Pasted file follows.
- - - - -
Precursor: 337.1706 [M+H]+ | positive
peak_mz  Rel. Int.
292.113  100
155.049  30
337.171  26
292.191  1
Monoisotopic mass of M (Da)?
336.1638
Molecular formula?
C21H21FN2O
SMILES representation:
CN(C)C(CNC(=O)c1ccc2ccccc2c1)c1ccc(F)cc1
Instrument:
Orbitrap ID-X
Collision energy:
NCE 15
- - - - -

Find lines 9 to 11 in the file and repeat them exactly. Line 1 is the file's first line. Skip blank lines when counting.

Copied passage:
Molecular formula?
C21H21FN2O
SMILES representation: